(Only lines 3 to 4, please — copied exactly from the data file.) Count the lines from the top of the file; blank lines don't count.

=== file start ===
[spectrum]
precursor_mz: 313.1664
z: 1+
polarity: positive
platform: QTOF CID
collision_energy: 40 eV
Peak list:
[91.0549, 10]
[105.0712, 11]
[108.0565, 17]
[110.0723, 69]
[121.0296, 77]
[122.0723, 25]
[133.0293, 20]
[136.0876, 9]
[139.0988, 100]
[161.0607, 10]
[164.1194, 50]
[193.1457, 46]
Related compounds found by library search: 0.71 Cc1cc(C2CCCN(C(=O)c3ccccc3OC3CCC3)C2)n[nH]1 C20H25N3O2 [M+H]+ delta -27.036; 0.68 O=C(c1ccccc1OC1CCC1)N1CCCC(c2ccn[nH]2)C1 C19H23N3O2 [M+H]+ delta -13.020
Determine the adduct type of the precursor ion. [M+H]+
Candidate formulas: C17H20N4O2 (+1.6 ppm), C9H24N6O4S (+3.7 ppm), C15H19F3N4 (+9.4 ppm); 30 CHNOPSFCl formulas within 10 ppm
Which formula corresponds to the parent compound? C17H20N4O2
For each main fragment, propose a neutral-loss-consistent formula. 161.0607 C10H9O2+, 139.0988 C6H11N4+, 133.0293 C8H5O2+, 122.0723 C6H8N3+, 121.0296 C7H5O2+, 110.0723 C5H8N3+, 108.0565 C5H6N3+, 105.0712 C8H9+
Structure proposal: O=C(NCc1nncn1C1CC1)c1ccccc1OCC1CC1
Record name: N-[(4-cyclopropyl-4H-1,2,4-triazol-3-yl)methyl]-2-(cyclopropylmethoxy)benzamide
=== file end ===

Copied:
z: 1+
polarity: positive